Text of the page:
Thursday, April 2, 2015

amid the crowd

Indiana, the home of my beloved Wabash College and my father's ancestral land, is splitting apart right down the middle.  I know folks on both sides of the RFRA conflict--because let's face it, that's what it is--and, quite frankly, it's frightening. Since this is an Internet forum, it seems appropriate and necessary to start with the internet backlash against the legislation.  On that note, please consider:



This is the Faith & Politics Institute's 2010 Civil Rights Congressional Pilgrimage. Every March Congressman John Lewis (D, Georgia) leads the members of the US Congress to Alabama churches and museums that participated in the Civil Rights movement of the 1950s and 1960s.  On March 7, 2010, the 45th anniversary of the "Bloody Sunday" Selma March attack, wherein a much-younger John Lewis led a peaceful march across the Pettus bridge straight into a planned, coordinated assault by Alabama state troopers, the Faith and Politics participants marched across the same bridge.

In the middle, wearing the light grey suit and standing next to Congressman Lewis, is Mike Pence, now Indiana's governor and then the only Republican--House or Senate--to attend the pilgrimage.


So, when RFRA opponents assail Governor Pence for the legislation he signed (which proceeded lawfully through Indiana's state legislature) and/or for mixing religion and politics, those claims ring quite hollow.  Is Pence a good governor?  I don't know--I don't live in Indiana any more.  However, this photo challenges times like the presen twhen anybody--Hoosier or not--claims religions should only have freedom of expression "within their own walls" (and thus stay of out of the public square wherein policies, procedures, and values are discussed).  

Modern American discourse favors "religious freedom" when it fits convenient, comfortable, externally-established guidelines and boundaries.  Dr. King's challenge to that convenience and comfort--quite frankly arrogance--was the bedrock on which the Civil Rights movement based its claim for freedom.  

That same discourse, though, reacts quite negatively when that same religious freedom refuses to remain domesticated.  Therefore, in the modern internet age, the mob forms online.  Thus:


If we cannot see the venom with which the mob--in 1965 or 2015--reacts against dissenting views, then our public discourse--the exchange of ideas and policies in a democratic forum--is truly lost. That's one of the reasons why I will not give further voice to the RFRA critics;  this crisis has quickly and perhaps irrevocably spun out of control.  Intransigence and moral indignation now rule the day. Borrowing from Brene Brown, anti-RFRA criticism has shifted from assigning guilt (you've done wrong) to assigning shame (you are wrong).  The implication is that this latter designation is irrevocable and, for those assigning it, justification for violence.  It goes along Rod Dreher's notion of "merited impossibility:"  it will never happen, but when it does, the opponents will deserve whatever they get. This is not an improvement.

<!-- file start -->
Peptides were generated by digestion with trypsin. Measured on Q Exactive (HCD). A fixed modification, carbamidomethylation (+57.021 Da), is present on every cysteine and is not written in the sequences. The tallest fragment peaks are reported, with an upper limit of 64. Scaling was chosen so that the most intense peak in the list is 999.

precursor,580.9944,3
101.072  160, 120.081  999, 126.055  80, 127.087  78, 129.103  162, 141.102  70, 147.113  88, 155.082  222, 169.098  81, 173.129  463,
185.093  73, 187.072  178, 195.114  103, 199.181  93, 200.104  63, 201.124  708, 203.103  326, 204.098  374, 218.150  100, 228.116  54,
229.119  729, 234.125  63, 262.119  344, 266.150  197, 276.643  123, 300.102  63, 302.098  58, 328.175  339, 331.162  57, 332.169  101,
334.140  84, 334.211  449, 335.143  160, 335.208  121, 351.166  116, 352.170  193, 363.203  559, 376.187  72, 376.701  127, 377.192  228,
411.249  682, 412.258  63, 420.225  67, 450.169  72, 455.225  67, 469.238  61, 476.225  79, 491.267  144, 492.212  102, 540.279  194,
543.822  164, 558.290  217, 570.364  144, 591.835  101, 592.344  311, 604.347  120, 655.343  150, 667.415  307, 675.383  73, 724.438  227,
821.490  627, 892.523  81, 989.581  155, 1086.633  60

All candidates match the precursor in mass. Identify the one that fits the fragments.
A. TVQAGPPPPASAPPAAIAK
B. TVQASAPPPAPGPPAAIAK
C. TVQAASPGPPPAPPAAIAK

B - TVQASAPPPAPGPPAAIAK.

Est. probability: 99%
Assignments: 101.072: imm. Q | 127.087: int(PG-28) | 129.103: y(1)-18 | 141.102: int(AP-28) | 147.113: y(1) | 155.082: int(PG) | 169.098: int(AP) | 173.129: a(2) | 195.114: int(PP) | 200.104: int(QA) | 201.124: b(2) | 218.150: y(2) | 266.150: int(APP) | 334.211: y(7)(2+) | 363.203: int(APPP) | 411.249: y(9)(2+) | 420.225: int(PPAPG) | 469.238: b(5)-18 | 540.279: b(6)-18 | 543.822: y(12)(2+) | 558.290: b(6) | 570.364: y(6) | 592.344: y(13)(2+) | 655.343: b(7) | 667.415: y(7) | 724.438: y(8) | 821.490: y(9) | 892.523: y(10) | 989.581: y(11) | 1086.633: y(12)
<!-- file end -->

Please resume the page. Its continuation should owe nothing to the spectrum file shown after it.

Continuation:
Indiana's Roman Catholic bishops have issued a statement on RFRA, making the standard but all the more needed reminders about human dignity and the common good.  While I think he makes a good point here, I am not quite willing to go as far as R. R. Reno does in criticizing the bishops' statement. Reno:
I'm all for sober, dispassionate, and non-partisan church leadership that stays focused on core moral and religious principles rather than allowing itself to be drawn into the partisan fray. But connection to reality is important too. Right now the propaganda against the Indiana RFRA has made it clear that any resistance to the magisterium of the gay rights movement will be denounced as anti-American bigotry. Can the Church survive as a public institution in such a context without capitulating?

 
If there ever was a time for the Catholic social justice tradition to gather its vital forces and testify to the truths it espouses, folks, this is it.  A Roman and Catholic voice would seek peace amidst this metastasizing conflict.  It would of course defend, vigorously and joyfully, the Church's teaching on marriage and sexuality, but it would also reach across the public square to the RFRA opponents.  It is a spiritual work of mercy to admonish sinners, but that's not the point here.  We are, after all, asked to pray for our enemies.  (And even that is probably too much;  these are our friends, parents, and siblings "over there.")  Will the other side, though, listen to the call for true religious freedom?  Because that is what is at stake here--not just within the walls of worship spaces but in the public square.  Can public discourse authentically tolerate religious diversity?  Right now in our social media-fueled frenzy, the prospects do not appear encouraging.  That does not, of course, abrogate the call to go forth.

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